Posts Tagged ‘KFC’
August 23, 2016 | by Dan Piepenbring
Is Kanye’s McDonald’s poem a parable of class struggle?
When I wrote in May about the seriocomic implications of a Burger King Spa opening in Helsinki, I thought I’d pegged the most extraordinary fast-food story of the year. Reader, I blew it. In the past month alone, McDonald’s has opened a “McDonald’s of the Future” in Saint Joseph, Missouri, luring customers to their purportedly healthier, Chipotlified restaurant by promising all-you-can-eat fries; BK has debuted the “Whopperito,” a burger-burrito hybrid that fits in your cup holder; and KFC has sold two thousand bottles of fried-chicken-scented SPF 30 sunscreen. For any writer hoping to capture the texture of our greasy-fingered moment, the ineffable Sturm und Drang of life in a world where Denny’s believes the ideal male body is a stack of flapjacks, the outlook is grim. As Philip Roth wrote, American reality “stupefies, it sickens, it infuriates, and finally it is even a kind of embarrassment to one’s own meager imagination. The actuality is continually outdoing our talents.” And he said that before Chicken Fries were a thing.
But Philip Roth is no Kanye West, and Kanye West won’t just sit there while actuality outdoes his talents—heaven forfend. Instead, Kanye West has published a poem about Mickey D’s in Boys Don’t Cry, a one-off zine from Frank Ocean. It goes like this: Read More »
October 24, 2014 | by Dan Piepenbring
- From 1941 to 1976, a group called the New York Subways Advertising Company held regular contests to find Miss Subways, a woman who would appear in glamour shots on posters underground. Twenty-five Miss Subways held a reunion recently. “I thought this would be a springboard for my career, but, instead, I got married when I was twenty-one and had my son before I was twenty-two.”
- On the eighteenth-century Irish writer Laetitia Pilkington, who “is recognizable as a type that still confounds many people today: an ambitious and righteously angry woman who refused to lose her sense of humor. And she used both her anger and her humor in her writing to spin gold out of the indignities and misfortunes—some of them of her own creation—that followed her all her life.”
- “I firmly believe that art is a resistance machine. I want poetry to give hardcore thigh burn. As Frost said, no thigh burn for the writer, no thigh burn for the reader. I want to get to that place of cold neutrality where almost anything could work in poetry, though always somewhere obliquely remembering, it’s not all just up for grabs.” Dorothea Lasky and Adam Fitzgerald talk.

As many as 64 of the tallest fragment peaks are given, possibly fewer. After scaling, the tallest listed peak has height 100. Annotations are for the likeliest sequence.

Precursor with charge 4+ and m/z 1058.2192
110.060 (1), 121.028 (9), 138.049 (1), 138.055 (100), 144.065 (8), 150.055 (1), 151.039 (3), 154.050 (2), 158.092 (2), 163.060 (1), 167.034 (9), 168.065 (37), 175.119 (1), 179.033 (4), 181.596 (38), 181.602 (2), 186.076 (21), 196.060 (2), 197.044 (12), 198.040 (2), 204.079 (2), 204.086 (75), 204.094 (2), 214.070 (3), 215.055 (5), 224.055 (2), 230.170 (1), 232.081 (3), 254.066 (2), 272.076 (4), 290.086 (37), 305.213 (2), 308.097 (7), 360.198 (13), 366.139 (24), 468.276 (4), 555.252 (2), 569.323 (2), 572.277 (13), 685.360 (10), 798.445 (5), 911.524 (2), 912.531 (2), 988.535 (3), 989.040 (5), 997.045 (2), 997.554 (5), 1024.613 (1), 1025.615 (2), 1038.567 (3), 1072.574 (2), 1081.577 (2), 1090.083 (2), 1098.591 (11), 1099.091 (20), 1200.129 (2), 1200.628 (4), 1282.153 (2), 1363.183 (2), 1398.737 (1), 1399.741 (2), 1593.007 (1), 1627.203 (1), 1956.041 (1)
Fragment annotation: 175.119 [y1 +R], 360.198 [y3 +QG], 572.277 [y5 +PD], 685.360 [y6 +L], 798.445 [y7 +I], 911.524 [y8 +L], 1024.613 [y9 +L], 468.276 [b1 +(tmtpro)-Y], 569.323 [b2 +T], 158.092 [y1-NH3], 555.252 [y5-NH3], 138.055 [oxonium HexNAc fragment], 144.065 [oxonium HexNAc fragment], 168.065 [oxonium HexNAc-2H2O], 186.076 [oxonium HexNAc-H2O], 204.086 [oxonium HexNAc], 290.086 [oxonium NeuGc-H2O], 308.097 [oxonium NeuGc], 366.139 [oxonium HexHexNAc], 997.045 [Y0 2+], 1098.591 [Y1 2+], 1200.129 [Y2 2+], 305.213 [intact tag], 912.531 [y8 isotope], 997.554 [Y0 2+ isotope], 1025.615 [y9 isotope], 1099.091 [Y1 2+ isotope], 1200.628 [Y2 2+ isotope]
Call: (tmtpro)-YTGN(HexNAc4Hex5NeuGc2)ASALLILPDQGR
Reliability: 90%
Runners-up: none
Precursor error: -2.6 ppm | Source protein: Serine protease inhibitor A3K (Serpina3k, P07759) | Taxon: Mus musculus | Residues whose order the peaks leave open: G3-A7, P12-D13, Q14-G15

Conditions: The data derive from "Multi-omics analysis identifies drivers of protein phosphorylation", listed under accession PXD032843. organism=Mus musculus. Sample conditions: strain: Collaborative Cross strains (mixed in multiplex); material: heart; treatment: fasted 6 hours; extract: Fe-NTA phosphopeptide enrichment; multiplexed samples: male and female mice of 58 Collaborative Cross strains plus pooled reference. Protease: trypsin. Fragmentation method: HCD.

- Is transrealism “the first major literary movement of the twenty-first century”? “Transrealism argues for an approach to writing novels routed first and foremost in reality. It rejects artificial constructs like plot and archetypal characters in favor of real events and people, drawn directly from the author’s experience. But through this realist tapestry, the author threads a singular, impossibly fantastic idea, often one drawn from the playbook of science fiction, fantasy and horror … ”
- Today in exceedingly, affectingly contemporary displays of loneliness: “A twenty-six-year-old woman from Chengdu, in China’s southwest Sichuan Province, has taken an unusual approach to mending her broken heart: spending a week inside Kentucky Fried Chicken, gorging on the food.”
March 15, 2013 | by Sadie Stein
- Sheryl Sandberg: “I probably shouldn’t admit this since I work in the tech industry, but I still prefer reading paper books.”
- Perhaps this explains why January bookstore sales were up 5.5 percent ($2.1 billion)!
- KFC is recovering from a Chinese chicken scandal with a Twitter poetry contest. “KFC kicked off a poetry contest on social media. The company asked fans to pen poems that include the phrase, ‘The chickens are innocent,’ laying the blame on illicit drug use at the farms. Best poem wins an iPad mini.” Yes, you just read that correctly.
- We can’t get enough of Nina Katchadourian and her “Sorted Books” project.
June 1, 2012 | by Sadie Stein